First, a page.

Graduation Balloons Buoy Young Patients’ Spirits

Graduates walking into final exercises carrying balloons

UVA’s Final Exercises have long featured colorful balloons. Now some of them are finding a new home after the ceremonies end: UVA Children’s. (Photo by Dan Addison, University Communications)

Shiny, brightly colored balloons have long been a staple of University of Virginia graduations, with cartoon characters and glittering inflated numbers bobbing above the heads of the smiling former students as they process down the Lawn.

This year, the balloons have a second life.

Patients at UVA Children’s have received, and will be receiving, the gift of balloons, thanks to the University’s Class of 2020 graduates, who celebrated their pandemic-delayed Final Exercises on Sunday.

Unfortunately, in the past, some graduates have released their balloons. Whether intentional or unintentional, this creates an environmental hazard and is now a violation of state law, thanks to recently passed legislation. Continuing an effort to prevent balloon releases that began in 2019, this year’s balloons are being turned over to the “Balloon Brigade.”

UVA staff members collecting balloons to donate to the UVA childrens hospital

On Monday, volunteers delivered more than 150 balloons to the children’s hospital, enough for three or four per patient. (Photo by Dan Addison, University Communications)

“Balloons are a great part of UVA’s tradition, but can become an environmental hazard if carelessly released,” said Dana Schroeder, an outreach and engagement specialist in UVA’s Office for Sustainability. “UVA is deeply committed to finding creative solutions to waste and environmental issues. We are particularly excited about win-win sustainability solutions like this one – where we can prevent pollution, while also bringing smiles to young patients’ faces.”

Once again this weekend, when UVA’s Class of 2021 celebrates its Final Exercises, volunteers will set up multiple collection points throughout Scott Stadium. Four to six volunteers, wearing colorful signs to be visible, will collect balloons both before and after each ceremony.

The operation went smoothly on Sunday, and volunteers distributed the balloons to young patients at UVA Children’s on Monday.

“Each patient at the children’s hospital will probably receive three or four balloons, as we dropped off somewhere between 150 to 200 balloons at the hospital this morning,” Schroeder said afterward.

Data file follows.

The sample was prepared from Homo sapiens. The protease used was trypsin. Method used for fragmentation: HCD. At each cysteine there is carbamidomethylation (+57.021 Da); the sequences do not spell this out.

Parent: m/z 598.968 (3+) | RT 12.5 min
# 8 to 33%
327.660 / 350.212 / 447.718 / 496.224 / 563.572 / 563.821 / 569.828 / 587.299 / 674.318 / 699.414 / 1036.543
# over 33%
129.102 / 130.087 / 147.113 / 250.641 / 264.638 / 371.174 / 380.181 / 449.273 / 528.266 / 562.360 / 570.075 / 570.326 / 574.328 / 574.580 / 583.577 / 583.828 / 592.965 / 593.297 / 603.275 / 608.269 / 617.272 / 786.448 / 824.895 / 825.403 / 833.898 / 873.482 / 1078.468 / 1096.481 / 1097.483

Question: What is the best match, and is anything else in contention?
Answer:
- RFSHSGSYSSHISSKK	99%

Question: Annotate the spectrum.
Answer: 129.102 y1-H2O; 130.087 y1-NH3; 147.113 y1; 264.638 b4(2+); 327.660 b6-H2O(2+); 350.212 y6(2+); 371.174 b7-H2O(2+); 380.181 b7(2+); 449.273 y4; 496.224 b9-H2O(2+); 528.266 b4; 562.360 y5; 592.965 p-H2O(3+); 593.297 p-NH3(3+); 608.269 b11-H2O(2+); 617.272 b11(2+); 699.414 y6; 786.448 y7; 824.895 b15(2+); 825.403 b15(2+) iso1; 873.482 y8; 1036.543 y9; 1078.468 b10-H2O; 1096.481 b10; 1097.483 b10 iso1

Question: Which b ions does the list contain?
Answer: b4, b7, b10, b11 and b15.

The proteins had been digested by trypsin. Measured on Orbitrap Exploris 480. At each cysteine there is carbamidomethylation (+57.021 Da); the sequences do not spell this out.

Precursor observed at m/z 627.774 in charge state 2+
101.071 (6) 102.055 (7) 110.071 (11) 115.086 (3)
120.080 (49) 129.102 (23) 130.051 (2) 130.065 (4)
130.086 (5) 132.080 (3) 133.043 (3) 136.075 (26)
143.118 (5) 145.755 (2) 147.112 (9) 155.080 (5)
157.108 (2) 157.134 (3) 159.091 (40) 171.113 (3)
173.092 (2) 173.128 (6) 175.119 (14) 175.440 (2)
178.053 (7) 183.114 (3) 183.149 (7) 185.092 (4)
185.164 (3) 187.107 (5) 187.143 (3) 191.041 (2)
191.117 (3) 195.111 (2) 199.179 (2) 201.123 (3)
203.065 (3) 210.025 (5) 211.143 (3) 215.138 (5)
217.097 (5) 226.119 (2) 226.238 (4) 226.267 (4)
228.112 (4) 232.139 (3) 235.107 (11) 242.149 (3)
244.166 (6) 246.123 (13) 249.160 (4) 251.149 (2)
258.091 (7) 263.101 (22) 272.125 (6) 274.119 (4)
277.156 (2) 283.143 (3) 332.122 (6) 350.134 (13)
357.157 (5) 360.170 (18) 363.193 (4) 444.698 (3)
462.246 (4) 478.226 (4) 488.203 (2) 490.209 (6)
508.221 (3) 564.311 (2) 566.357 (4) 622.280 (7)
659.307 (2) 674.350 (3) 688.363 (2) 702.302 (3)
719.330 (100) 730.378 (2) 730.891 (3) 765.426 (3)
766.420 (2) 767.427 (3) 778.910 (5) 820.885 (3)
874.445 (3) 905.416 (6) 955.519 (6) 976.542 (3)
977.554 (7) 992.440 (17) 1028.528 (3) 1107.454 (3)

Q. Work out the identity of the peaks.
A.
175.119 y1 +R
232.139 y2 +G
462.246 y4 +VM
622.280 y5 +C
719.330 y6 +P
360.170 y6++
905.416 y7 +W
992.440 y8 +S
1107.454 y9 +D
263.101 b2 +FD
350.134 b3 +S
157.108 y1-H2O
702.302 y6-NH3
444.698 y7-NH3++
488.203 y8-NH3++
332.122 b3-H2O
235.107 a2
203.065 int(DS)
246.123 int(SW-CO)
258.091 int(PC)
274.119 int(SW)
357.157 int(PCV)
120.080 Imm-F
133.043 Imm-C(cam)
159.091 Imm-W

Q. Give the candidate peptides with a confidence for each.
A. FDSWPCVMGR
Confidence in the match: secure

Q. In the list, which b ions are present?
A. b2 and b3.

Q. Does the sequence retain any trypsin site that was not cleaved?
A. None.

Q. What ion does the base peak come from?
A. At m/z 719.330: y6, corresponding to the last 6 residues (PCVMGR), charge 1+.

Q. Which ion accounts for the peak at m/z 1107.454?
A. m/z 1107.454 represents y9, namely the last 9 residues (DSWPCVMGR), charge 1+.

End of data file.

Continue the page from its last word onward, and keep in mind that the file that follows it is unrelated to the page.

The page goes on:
Graduating? Let’s stay in touch! Sign up for the UVA Today Daily Report to get news every weekday morning. Subscribe.

She said approximately 100 more balloons will be donated elsewhere.

“This weekend, volunteers will be collecting any type of balloon, but only the age-relevant Mylar balloons, such as those featuring animals and superheroes, will be donated to children,” said Schroeder. “The volunteers will find other places to donate any extra Mylar balloons, such as schools and senior homes. And they will pop and safely dispose of any latex balloons, since some people are allergic.”

“I am so grateful to our amazing graduates for their generosity in donating their balloons from Final Exercises to UVA Children’s Hospital,” Wendy Horton, the CEO of UVA Health, said. “Not only is it more eco-friendly than releasing them into the air, but it also will bring much-needed smiles to our youngest patients and their families at UVA Health. I hope this becomes an annual tradition.”

Schroeder said the balloon donation idea originated from UVA President Jim Ryan’s office in 2019, and now the program is being run by the Office for Sustainability.

“For years, there had been growing concern about the environmental impacts of any balloons released during UVA’s graduation celebrations, whether intentional or unintentional,” Schroeder said. “We love that this program appeals to the caring nature of many UVA students, and we expect great participation in this fun program that also happens to reduce waste and keep our community clean and beautiful.”

Schroeder said the “Balloon Brigade” operates with the assistance of the Office of Major Events, Facilities Management and UVA Health, as well as the efforts of student volunteers.

“There are still many opportunities to reduce waste at major events like graduations,” Schroeder said. “This initiative is just one example of how UVA faculty, staff and students are working toward reducing our total waste by 70% by the year 2030 – one of our 10 bold goals for sustainability.”

Media Contact

Matt Kelly

Office of University Communications